Gate House Museum

7283 Cooper Drive
Sykesville, MD 21784

In 1904 the fledgling Second Hospital for the Insane in Maryland (established in 1896, and now known as Springfield Hospital Center) completed construction on the southern gatehouse for the hospital grounds. The stone pillars and iron gates were locked each evening, and reopened the following morning by hospital personal. The house immediately became living quarters for various hospital personnel.

For its time, the Gate House was considered spacious and modern. The building originally consisted of eight rooms - a dining and living room, along with a butler's pantry on the first floor, two spacious bedrooms and a bathroom on the second, and two attic rooms used for guests and storage. The kitchen was located in the basement, and a sunroom adjoined the dining room. In the downstairs hall, a new telephone lent instant access to the outside world. To the left of the house a tennis court provided hours of entertainment.

After that an assortment of hospital personnel lived at the house, but never for long periods. In 1961, the Route 32 bypass cut through the Springfield property, and the south gates on Springfield Avenue lost their importance. The gates were eventually removed, but the pillars still stand. The house eventually fell empty, and the tennis courts were flattened for the Sykesville Shelter Home. The gardens have long since disappeared.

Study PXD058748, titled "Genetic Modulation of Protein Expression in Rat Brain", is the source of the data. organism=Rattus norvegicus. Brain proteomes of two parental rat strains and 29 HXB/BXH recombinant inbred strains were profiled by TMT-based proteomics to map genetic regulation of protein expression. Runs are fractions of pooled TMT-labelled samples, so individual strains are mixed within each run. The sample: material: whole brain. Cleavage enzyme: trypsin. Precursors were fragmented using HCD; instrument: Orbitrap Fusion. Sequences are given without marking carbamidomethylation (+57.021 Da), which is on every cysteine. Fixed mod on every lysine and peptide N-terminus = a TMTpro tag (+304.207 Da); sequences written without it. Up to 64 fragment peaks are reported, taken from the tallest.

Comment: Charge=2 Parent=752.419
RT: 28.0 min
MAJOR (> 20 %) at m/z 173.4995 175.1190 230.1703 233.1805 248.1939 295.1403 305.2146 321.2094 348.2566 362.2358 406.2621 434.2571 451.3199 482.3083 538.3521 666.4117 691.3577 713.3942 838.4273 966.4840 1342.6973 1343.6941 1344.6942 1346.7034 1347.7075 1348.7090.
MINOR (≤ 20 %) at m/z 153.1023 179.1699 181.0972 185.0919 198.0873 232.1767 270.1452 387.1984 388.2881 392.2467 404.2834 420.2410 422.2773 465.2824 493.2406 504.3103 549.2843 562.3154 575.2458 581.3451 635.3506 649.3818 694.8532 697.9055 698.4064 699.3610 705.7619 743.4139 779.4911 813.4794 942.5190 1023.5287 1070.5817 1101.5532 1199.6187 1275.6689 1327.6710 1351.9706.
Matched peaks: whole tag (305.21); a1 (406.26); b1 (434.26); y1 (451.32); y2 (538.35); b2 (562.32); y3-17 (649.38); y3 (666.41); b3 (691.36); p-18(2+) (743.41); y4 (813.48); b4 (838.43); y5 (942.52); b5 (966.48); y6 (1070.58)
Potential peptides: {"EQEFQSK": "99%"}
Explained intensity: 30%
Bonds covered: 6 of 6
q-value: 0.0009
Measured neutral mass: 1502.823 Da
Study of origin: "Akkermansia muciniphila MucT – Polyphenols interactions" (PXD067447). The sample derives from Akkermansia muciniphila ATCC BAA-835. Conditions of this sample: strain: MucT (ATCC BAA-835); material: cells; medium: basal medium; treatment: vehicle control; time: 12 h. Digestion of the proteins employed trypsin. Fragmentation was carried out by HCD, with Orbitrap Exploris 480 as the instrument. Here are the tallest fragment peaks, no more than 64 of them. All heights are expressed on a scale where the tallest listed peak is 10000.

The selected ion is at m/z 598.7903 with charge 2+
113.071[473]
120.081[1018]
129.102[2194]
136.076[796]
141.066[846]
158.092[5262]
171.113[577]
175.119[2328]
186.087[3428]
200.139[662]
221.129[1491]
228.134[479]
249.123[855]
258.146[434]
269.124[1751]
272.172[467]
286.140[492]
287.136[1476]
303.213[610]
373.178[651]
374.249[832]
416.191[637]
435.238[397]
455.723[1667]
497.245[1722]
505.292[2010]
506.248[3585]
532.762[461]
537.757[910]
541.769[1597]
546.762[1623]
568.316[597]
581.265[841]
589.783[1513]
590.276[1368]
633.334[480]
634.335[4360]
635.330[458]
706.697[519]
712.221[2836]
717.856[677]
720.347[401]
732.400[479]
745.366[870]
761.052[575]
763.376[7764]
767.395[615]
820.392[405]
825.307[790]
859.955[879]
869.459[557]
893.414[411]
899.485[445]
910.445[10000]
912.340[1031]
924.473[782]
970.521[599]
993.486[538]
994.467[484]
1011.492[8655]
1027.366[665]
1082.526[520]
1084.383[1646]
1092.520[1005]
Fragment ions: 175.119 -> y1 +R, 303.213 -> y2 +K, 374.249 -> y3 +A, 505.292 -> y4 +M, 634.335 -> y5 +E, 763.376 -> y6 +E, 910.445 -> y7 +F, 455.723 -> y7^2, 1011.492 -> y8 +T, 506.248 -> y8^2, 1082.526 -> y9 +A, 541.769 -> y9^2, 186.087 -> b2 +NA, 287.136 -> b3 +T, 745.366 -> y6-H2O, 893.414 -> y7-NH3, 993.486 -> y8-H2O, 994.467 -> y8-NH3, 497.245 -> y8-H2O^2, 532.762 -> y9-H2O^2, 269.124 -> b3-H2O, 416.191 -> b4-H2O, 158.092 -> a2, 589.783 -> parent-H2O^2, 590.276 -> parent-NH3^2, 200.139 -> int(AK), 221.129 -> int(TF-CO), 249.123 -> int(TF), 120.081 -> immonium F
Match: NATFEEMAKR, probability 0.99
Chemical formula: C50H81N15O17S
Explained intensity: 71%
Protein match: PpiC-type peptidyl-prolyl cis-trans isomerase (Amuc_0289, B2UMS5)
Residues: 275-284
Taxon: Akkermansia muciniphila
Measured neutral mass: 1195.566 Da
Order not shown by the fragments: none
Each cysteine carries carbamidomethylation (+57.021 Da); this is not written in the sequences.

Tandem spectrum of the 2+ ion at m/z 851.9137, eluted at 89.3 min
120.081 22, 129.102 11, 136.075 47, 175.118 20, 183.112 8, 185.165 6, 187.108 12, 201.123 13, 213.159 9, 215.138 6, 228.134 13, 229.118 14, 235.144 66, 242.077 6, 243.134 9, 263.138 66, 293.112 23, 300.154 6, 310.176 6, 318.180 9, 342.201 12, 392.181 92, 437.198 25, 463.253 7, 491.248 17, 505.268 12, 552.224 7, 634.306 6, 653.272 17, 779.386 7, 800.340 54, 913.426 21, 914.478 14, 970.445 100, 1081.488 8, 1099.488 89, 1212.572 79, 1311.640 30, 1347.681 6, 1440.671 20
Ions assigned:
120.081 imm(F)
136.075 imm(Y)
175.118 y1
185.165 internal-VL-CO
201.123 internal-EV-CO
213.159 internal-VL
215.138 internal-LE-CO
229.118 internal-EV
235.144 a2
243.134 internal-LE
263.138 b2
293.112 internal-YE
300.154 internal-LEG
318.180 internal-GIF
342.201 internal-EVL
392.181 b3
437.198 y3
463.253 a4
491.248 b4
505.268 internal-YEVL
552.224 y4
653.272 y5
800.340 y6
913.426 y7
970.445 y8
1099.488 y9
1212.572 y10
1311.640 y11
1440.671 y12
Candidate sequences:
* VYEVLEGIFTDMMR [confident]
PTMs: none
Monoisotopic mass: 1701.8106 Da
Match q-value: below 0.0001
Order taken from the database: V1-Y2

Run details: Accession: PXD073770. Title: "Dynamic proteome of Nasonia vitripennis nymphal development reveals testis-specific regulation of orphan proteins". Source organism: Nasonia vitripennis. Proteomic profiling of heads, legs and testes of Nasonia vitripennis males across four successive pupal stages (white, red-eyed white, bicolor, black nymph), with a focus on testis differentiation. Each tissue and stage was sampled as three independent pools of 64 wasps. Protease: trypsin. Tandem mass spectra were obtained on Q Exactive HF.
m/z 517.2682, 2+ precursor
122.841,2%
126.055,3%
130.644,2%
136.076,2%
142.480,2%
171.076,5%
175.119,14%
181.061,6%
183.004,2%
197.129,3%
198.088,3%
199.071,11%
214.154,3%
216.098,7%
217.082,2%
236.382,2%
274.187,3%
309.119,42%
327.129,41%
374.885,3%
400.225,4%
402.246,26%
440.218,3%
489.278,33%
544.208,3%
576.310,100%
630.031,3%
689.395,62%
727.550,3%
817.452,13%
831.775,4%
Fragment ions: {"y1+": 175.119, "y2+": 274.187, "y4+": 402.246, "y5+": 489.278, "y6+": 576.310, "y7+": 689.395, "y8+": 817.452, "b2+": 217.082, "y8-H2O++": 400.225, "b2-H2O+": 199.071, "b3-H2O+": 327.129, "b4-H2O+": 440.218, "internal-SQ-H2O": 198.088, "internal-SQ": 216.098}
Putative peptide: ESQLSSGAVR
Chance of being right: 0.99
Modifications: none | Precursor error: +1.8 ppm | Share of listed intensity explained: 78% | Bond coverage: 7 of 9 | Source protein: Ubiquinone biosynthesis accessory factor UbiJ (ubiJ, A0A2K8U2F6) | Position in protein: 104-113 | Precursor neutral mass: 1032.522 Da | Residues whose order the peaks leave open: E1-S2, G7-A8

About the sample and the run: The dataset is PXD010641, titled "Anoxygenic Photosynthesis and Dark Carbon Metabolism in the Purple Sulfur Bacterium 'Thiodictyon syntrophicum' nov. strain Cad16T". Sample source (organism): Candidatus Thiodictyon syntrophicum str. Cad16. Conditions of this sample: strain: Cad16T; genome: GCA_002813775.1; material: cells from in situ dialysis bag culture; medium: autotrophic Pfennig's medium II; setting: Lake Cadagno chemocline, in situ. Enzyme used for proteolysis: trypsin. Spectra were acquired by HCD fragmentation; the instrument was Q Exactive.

In 1993, the Town of Sykesville took control of the Gate House from Springfield Hospital, first as a renter, but in 1997 Sykesville became the official owner. The Historic District Commission of Sykesville, along with several dedicated volunteers, restored the building to the way it would have looked circa 1904.

On September 7, 1997, the building reopened for business, not as a personal residence, but as a community museum. The museum houses a wide variety of items, all dealing with Sykesville and its neighbors. The core of the museum is a collection known as the Rooms of History, collected and stored at the Sykesville Town House by former Town Councilwoman and current Town Historian Thelma Wimmer from the mid 1960's until the early 1990's. Collections include photographs from the Jones Sisters, local photographers from the 1930's through the 1960's; Baltimore and Ohio Railroad paraphernalia, the Sykesville Herald newspaper files (1913-1983), and local World War II Civil Defense artifacts.

New gardens dot the museum landscape (including the Dorothy Clarke Schafer Rose Garden), and exhibits are constantly popping up inside the building, along with new museum-shop finds. Currently on display are local Native American artifacts, as well as exhibits on James Sykes, photographs by local artist, Debra Taylor Young; and floral photographs by the Jones sisters.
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